6.The Order of Time by Carlo Rovelli [translated from Italian], 213pp
The book about the physics of time was written for the popular audience so I could follow it pretty well. It was interesting to learn that only one single equation in fundamental physics contains the variable of time and that is for heat. It is all about us and our perceptions really and how our brain processes memories. I do like books that challenge my brain and that was good to read.

A-Z Meme

Taken from [Bad username or unknown identity:]

A is for Argument: Who is the last person you argued with and what was it about?
My neighbor, about us being noisy. She thinks it is the fault of our floors, we think it is normal apartment living.

B is for Breakfast: Do you eat breakfast? What do you usually have?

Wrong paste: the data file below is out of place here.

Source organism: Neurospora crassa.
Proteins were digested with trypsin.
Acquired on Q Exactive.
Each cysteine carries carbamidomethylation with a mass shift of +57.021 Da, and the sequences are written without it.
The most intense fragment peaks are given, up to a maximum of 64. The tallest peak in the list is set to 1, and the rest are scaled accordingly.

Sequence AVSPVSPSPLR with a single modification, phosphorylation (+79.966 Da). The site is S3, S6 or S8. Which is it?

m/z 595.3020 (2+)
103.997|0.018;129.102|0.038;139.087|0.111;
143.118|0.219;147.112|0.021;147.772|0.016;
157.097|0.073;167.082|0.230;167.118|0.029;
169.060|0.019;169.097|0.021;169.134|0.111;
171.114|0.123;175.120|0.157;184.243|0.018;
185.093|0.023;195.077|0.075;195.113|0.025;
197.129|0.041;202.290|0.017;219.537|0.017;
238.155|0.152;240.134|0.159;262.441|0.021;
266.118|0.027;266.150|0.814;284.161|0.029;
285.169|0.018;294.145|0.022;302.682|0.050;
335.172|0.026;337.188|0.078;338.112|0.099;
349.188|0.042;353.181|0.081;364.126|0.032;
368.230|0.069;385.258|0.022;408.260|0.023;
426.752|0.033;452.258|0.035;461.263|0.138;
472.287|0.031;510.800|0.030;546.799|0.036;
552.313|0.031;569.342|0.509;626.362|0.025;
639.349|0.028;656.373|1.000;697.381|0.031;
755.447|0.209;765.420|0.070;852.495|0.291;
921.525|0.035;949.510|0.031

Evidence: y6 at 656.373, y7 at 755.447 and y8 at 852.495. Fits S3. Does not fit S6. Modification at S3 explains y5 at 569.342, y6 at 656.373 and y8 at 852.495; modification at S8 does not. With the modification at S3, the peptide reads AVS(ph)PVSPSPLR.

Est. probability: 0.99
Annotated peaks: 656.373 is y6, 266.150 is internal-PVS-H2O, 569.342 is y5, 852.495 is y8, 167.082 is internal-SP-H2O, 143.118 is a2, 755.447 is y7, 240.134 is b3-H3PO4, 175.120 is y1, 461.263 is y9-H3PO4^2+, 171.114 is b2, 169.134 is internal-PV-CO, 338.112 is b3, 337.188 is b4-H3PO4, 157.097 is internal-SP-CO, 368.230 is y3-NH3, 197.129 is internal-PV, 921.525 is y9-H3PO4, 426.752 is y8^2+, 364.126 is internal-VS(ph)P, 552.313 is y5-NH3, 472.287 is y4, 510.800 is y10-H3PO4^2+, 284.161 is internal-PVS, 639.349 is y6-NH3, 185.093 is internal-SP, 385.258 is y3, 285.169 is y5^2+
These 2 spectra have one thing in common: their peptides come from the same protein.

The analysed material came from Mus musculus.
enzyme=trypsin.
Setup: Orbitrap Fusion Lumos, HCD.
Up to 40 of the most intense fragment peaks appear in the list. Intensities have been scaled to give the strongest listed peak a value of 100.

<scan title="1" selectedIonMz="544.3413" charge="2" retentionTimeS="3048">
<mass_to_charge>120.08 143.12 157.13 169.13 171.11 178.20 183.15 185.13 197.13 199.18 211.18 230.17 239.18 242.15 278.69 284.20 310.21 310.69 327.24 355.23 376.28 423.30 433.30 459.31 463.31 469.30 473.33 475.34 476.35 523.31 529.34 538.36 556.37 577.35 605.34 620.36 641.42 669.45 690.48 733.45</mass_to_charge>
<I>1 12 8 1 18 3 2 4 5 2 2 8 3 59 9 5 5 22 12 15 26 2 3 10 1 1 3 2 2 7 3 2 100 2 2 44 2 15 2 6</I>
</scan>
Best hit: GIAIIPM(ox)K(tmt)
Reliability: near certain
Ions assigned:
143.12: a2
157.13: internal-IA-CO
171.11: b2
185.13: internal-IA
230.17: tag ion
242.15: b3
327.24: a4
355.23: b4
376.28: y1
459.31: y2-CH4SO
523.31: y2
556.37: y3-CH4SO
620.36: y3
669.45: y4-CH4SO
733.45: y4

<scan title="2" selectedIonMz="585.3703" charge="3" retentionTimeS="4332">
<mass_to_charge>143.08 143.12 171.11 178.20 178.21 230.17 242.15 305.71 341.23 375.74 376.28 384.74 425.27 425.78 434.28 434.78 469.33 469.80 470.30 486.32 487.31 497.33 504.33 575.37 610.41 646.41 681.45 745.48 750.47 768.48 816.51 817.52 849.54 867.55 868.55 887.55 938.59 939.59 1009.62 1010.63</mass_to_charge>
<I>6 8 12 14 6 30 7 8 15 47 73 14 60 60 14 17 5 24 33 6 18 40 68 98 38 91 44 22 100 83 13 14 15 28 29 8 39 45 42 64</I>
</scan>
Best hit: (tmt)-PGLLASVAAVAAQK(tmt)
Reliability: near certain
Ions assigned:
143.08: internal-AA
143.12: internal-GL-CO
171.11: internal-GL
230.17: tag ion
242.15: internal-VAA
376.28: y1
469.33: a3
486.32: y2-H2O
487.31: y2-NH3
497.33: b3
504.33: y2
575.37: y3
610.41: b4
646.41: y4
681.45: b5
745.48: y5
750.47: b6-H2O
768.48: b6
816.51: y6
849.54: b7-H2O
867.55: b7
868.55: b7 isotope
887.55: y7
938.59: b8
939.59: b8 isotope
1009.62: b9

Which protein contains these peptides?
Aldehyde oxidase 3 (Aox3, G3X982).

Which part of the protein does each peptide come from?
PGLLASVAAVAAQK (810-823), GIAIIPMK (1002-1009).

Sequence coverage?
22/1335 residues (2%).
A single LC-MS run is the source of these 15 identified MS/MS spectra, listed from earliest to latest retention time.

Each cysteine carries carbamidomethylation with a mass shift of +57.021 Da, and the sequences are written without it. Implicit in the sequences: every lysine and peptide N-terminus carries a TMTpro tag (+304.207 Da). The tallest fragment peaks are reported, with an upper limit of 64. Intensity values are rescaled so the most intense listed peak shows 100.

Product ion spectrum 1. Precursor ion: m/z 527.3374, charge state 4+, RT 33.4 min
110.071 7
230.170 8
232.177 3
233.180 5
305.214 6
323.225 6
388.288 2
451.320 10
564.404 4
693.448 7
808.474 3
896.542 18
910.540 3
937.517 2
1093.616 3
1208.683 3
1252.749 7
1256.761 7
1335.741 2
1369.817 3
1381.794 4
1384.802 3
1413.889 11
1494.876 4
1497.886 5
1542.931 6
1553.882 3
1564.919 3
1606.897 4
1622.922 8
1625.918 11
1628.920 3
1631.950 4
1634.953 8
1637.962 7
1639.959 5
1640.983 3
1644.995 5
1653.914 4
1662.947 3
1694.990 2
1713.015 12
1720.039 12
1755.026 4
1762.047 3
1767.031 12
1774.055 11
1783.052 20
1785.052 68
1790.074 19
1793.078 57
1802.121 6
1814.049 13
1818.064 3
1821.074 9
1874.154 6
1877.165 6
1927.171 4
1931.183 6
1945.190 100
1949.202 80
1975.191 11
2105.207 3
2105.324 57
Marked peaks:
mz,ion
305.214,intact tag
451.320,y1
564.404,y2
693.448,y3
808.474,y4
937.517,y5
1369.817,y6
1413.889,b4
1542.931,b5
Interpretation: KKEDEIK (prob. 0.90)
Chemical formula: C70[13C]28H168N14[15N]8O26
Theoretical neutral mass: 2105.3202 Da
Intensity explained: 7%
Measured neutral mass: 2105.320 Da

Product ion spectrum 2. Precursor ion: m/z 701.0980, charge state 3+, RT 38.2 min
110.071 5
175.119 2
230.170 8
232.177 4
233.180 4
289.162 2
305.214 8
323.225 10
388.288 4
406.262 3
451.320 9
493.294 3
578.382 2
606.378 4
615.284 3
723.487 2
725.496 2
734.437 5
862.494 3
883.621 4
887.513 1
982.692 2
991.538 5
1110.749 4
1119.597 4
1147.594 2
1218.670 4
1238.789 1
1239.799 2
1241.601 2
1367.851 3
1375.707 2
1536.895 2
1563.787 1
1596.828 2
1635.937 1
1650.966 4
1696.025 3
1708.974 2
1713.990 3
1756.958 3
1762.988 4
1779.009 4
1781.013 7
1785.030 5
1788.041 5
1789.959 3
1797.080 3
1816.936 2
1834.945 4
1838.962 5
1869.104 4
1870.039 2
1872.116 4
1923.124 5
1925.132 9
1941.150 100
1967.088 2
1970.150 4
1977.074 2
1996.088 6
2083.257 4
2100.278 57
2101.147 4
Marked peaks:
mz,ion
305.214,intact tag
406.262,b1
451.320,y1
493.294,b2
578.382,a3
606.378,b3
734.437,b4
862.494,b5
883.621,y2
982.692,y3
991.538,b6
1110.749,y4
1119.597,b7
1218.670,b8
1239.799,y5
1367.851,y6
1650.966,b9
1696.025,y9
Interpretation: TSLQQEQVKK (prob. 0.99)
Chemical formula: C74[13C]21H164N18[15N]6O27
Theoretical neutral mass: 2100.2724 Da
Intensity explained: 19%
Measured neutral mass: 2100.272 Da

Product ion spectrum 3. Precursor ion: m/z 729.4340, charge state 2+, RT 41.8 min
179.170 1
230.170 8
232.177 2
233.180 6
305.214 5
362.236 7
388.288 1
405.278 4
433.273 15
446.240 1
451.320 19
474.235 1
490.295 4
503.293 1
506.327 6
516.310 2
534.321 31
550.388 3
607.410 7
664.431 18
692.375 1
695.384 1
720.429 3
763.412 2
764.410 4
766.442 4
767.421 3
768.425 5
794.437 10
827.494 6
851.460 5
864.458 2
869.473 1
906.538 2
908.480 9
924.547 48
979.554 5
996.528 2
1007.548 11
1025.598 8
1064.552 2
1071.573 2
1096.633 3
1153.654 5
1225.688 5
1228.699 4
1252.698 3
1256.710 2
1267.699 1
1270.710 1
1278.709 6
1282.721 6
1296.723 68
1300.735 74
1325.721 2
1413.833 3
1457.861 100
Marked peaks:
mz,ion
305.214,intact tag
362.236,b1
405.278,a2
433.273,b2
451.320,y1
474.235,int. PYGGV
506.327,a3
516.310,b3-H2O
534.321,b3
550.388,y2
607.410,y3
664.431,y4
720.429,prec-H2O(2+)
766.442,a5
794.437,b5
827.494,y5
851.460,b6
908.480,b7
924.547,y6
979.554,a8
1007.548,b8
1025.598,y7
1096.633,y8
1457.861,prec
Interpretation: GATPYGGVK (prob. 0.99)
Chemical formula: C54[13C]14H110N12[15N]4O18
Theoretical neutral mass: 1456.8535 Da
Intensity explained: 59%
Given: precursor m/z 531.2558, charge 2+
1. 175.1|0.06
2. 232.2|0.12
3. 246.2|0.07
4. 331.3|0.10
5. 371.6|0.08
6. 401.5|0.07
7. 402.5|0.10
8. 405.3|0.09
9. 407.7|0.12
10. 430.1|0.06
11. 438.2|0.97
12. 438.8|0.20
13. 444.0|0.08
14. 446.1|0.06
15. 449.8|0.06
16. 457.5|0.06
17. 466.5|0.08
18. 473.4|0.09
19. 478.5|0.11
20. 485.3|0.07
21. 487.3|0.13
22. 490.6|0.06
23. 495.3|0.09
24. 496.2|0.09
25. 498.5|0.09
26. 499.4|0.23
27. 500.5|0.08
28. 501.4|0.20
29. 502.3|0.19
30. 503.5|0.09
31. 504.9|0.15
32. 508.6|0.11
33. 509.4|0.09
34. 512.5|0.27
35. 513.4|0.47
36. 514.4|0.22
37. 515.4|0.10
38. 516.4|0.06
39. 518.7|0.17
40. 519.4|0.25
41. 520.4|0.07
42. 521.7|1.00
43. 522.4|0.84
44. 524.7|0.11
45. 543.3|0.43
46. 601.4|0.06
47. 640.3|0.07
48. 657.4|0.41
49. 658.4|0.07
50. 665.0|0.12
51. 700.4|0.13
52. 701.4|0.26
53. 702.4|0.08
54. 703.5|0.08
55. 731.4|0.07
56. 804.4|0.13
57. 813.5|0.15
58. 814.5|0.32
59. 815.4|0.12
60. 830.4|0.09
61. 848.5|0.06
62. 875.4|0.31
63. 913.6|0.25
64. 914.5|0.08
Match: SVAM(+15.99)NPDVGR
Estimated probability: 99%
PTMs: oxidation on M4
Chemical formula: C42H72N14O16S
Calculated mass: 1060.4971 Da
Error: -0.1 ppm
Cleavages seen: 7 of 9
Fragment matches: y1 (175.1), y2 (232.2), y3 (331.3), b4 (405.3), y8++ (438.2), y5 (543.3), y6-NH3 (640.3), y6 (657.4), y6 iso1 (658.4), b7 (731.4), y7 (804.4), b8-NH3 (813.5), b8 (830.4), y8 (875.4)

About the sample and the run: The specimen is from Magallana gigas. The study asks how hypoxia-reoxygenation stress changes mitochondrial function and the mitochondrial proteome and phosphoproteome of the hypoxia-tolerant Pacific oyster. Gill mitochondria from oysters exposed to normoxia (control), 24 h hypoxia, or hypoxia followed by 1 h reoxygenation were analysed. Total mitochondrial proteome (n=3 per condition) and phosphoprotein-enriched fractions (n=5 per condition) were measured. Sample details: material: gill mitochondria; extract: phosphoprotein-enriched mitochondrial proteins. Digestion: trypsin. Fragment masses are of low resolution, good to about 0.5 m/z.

On weekdays, I have a bowl of oatmeal with some walnuts and craisins, a small piece of cheese with a small piece of bread and tea. On weekend I usually make eggs. If I'm visiting my in-laws I opt for a toasted bagel with cheese.

C is for Car: Do you have one? What kind? If not, how do you usually travel?
I don't personally have a car nor do I drive, although technically I have a license. My husband has a Honda HRV. Usually either he drives or I take the subway.

D is for Dinner: What's on the menu tonight?
I believe pea soup with some rye bread- my Mom is over today so she is cooking.

E is for Excellence: Name one thing you think you're really good at
Remembering little details.